Analysis of the genetic samples from the CARE trial involving 2,523 men and the WOSCOPS study with 1,562 participants revealed that those carrying the FCAR Asp92Asn mutation had 68 percent higher incidence of MI in CARE and 49 percent higher risk of CHD in WOSCOPS compared to non-carriers of the allele.
 
Additionally, researchers found that the 14 percent of patients in the study with the FCAR Asp92Asn polymorphism could significantly reduce their associated risk of MI and CHD with pravastatin treatment.
 

Celera has completed additional studies that indicate that the FCAR allele is not restricted to Pravachol, but may be applied to other statins as well.

Furthermore, in both CARE and WOSCOP, the risk of coronary events associated with the FCAR risk allele was independent of other known risk factors. “The risk estimates for the FCAR polymorphism were similar in magnitude to risk estimates for smoking,” Celera reported.
 
However, pravastatin treatment for those study participants stratified by genotype achieved greater risk reduction than for those not stratified by genotype. “Pravastatin treatment reduced the absolute risk in carriers of the FCAR risk allele by 10 percent and 4 percent in CARE and WOSCOPS, respectively,” Celera said in a statement announcing the publication of the study results in September. “To put these numbers in perspective, when male patients were not stratified by genotype, absolute risk reduction was 2.8 percent in CARE and 2.5 percent in WOSCOPS.”  
 
During its second-quarter earnings call last week, Celera President Kathy Ordoñez noted that the company has completed additional studies that indicate that the FCAR allele is not restricted to Pravachol, but may be applied to other statins as well. Celera has not published these findings, yet. “We are now working on the most effective means of commercializing these findings,” Ordoñez said. (See article, this issue, for further details on Celera’s second quarter earnings.)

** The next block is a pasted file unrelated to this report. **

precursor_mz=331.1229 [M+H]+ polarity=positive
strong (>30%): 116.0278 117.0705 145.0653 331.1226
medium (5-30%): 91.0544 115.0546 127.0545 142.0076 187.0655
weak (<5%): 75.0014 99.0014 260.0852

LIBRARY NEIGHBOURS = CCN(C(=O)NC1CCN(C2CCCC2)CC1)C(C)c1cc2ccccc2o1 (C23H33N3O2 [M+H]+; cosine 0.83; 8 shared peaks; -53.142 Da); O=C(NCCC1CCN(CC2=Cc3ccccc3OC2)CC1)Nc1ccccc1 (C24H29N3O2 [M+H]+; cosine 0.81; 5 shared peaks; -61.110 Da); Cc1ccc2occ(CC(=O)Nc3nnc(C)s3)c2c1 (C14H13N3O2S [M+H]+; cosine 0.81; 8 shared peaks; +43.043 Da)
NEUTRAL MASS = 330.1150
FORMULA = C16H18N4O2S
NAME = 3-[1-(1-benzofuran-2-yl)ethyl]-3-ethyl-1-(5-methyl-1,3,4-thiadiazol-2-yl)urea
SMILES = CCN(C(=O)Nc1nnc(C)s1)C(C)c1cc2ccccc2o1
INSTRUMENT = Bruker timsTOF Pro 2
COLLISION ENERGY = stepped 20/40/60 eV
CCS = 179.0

Celera’s Diagnostic Development Plans
 
Although the company hasn’t announced any collaborations with statin developers, “it makes real sense” for Celera to forge such alliances with pharma companies “and it is something we’re doing,” Speechly said.
 
Last year, Celera had announced its plans to collaborate with undisclosed partners for two diagnostics in 2008: a test for predicting patient benefit from statin drugs and a genetic risk-scoring test for thrombosis [see PGx Reporter 06-28-06].
 
Celera did say that it is developing a diagnostic test to gauge a person’s genetic risk for developing a heart attack or coronary heart disease. Additionally, the diagnostic test would also give a statin benefit score “that would complement that particular risk score,” Speechly said.
 
Celera’s Sninsky noted that the findings from the study open up opportunities to develop diagnostics and pharmacogenomic tests.
 
“I think people make the distinction that if you’re developing a test that identifies differential risk, then it is a diagnostic test or a prognostic test,” Sninsky explained. “When you develop a test for identifying or targeting a drug, people sometimes refer to that as a diagnostic test, but more frequently they refer to it as a pharmacogenomic test. So, I think the take-home message here is that there are opportunities for both diagnostic, as well as pharmacogenomic tests.”
 
According to Sninsky, “it is too early to say” if this research has meaning for statin/CETP-inhibitor combination therapies.
 
In December, Pfizer notified FDA that it will suspend a highly anticipated Phase III trial for the investigational torceptrapib/atorvastatin (T/A) combination therapy due to an increased rate of mortality in patients receiving the treatment compared to those receiving atorvastatin alone. An independent Data Safety Monitoring Board discovered the increased mortality risk during its monthly analysis of the data and its quarterly analysis of a number of outcomes including stroke, heart attack, and revascularizations.
 
For the time being, Celera appears to be reveling in the opportunity to enter into the profitable and growing statin market. “The point is that although we have speculated that this polymorphism was likely to be pravastatin-specific, we expected it to address multiple statins,” Sninsky said.